Well into January and, despite an occasional crisp, cold day the warm, wet and windy weather continues. I’ve just read that it’s been the warmest Christmas and New Year in Sweden for 250 years and I think I know who to blame. When we celebrate St Martin’s Day here we eat roast goose. St Martinis the patron saint of soldiers and horses but I can’t find any reference to his ever having been to Skåne despite his penchant for travelling. He was Hungarian by birth and spent time as a Roman soldier and a monk; later he was Bishop of Tours in France and has his shrine on the road to Santiago de Compostela in Spain so quite why we make a fuss on his name day has escaped me, but there it is. Legend has it he hid in a goose pen while trying to avoid being ordained as Bishop and was discovered because the geese were cackling. The Swedes – always up for a bit of roasting and feasting – took that as a good enough reason for killing a goose on St Martin’s Eve and the celebration persists, although I suspect it may have more to do with the local Skånsk folk taking advantage of the arrival in autumn of tens of thousands of migrating geese. Whatever the reason, in honour of the saint those more traditionally-minded than me roast a goose, say ‘Skål’ and enjoy a bowl of black soup or svartsoppa. This thick, reddish-black broth is made from spiced goose blood, flavoured with fruit and is eaten with entrails of various kinds. I’m thinking it’s probably an acquired taste and not in the top ten vegetarian dishes.

St Martin’s Day is on 11 November and there is a piece of Swedish folklore attached to it. Apparently, if it snows on that day there will be no snow at Christmas but if the day falls on a Friday or Saturday – snowing or not – the winter will be harsh. Well, it didn’t snow on St Martin’s Day this year so snow wasn’t on the cards over the holidays but the day was, however, a Friday. The temperature today doesn’t even hint at a harsh winter and suggests the folklore is out of kilter. Either way, it’s been unusually mild and a little bit too damp for a London boy brought up on notions of roasting chestnuts and James Stewart running through Bedford Falls. I like snow and, despite my memories of Christmas being happy ones, in England the holidays tended to be wet and there was always a point when, with sad acceptance, I had to concede that the dull, drizzly days weren’t going to produce it. We expect some snow in Skåne during the winter – whether or not it snows forSt Martin – and I’ve lived in hope that the second half of the fable will hold true but so far, it doesn’t look like it and the long-range view is that it will stay mild.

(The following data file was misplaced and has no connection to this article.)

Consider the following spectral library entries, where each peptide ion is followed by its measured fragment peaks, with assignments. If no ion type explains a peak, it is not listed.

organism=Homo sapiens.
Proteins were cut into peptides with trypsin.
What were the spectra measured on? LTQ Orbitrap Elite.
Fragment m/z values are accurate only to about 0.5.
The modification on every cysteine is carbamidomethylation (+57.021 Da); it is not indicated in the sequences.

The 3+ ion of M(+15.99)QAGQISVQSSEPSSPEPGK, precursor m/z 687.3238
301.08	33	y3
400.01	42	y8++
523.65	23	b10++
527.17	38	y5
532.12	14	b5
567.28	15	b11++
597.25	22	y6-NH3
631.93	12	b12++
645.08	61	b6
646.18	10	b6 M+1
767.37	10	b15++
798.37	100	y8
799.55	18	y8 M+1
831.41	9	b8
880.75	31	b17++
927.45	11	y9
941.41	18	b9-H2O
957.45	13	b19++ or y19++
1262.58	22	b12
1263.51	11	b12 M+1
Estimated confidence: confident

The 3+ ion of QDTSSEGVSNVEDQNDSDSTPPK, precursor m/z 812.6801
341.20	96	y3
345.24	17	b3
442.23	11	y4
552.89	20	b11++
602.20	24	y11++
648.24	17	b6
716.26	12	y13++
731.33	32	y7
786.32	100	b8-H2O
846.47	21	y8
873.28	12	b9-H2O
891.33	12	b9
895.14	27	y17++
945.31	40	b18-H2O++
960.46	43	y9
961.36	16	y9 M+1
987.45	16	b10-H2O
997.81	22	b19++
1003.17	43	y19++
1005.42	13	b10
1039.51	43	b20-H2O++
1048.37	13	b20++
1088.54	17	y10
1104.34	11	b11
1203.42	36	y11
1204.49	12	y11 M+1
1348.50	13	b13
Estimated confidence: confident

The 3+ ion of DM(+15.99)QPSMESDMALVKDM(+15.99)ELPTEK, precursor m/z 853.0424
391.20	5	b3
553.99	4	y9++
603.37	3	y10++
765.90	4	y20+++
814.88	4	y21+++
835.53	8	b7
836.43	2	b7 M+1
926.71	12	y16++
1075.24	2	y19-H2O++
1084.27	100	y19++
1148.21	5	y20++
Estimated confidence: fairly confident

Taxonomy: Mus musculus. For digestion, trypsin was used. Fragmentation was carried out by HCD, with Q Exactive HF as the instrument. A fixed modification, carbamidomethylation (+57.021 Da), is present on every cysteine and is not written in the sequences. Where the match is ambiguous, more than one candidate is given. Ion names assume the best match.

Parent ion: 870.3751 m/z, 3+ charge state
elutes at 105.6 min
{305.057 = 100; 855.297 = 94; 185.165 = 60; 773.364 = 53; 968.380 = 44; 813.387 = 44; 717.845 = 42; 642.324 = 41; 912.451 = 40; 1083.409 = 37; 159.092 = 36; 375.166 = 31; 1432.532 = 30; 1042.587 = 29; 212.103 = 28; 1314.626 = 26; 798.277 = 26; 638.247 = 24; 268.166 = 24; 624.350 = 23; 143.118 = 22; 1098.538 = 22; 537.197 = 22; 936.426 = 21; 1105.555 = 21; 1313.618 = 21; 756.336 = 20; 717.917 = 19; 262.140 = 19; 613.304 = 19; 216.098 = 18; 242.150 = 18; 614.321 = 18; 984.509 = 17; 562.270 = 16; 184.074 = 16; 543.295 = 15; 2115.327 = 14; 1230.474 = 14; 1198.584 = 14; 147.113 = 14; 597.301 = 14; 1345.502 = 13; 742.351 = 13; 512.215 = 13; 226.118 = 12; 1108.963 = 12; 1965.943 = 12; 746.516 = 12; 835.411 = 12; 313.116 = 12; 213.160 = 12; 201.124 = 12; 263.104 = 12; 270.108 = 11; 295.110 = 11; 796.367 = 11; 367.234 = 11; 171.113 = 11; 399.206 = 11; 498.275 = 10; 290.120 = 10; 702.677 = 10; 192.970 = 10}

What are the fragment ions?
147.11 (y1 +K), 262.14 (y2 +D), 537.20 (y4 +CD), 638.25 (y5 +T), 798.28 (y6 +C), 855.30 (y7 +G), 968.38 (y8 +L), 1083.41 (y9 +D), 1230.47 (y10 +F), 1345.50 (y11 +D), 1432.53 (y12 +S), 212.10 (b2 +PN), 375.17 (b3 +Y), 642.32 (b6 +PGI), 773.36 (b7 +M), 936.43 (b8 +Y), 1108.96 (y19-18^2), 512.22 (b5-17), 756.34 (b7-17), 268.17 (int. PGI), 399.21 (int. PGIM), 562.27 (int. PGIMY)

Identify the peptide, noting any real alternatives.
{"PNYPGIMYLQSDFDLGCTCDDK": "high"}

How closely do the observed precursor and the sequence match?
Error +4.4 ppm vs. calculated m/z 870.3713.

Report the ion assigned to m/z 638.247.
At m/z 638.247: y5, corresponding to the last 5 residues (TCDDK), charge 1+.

Of course, if you’re one of those thousands of migrating geese that’s good news – hunters aside – as there is plenty of food and, more importantly, when it’s not frozen you can get at it. So the mild weather offers one way of bridging the gap between reliving the disappointment of Christmases past and digging out the car; it means I can spend a few hours with some of those geese on the flooded meadows near the blustery south coast at Ingelstorp.

Bean geese

In autumn and winter southern Sweden gets a lot of geese – the delightful and excellent restaurant at Skanors Gastgivaregard even has goose footprints painted on the road outside in celebration. Around 50000 Bean geese fill our fields and meadows and, if it remains mild, something between 11000 and 20000 White-fronted geese join them, too, although they move south quickly if it freezes. Last winter, when it did snow, only twenty-one White-fronts stayed but this year there are thousands feeding with the Bean geese. At Ingelstorp over the holidays there were geese everywhere; grazing the fields, filling the sky and enjoying the weather in noisy abandon. The numbers are immense and swelled by some of our 200000 Greylag geese and 50000 Canada geese. A few days ago the beet fields also had a few Pink-footed geese and some Barnacle geese which meant that there were six different species in one of the flocks. Occasionally a Lesser-white fronted goose joins this party and the Barnacle geese often have a Red-breasted goose with them. They are hard to pick out from the 130000 or so that fly-by on their way to the Nederlands and I know one particular chap who has tried and failed to do that more than once. The Brent geese don’t stay long even if the weather is mild so the 18000 or so migrating birds [of the 100000 that pass through] have now gone. There are one or two Egyptian geese around and they, like the lonely Bar-headed goose that keeps turning up year after year, have probably escaped from someone’s back garden.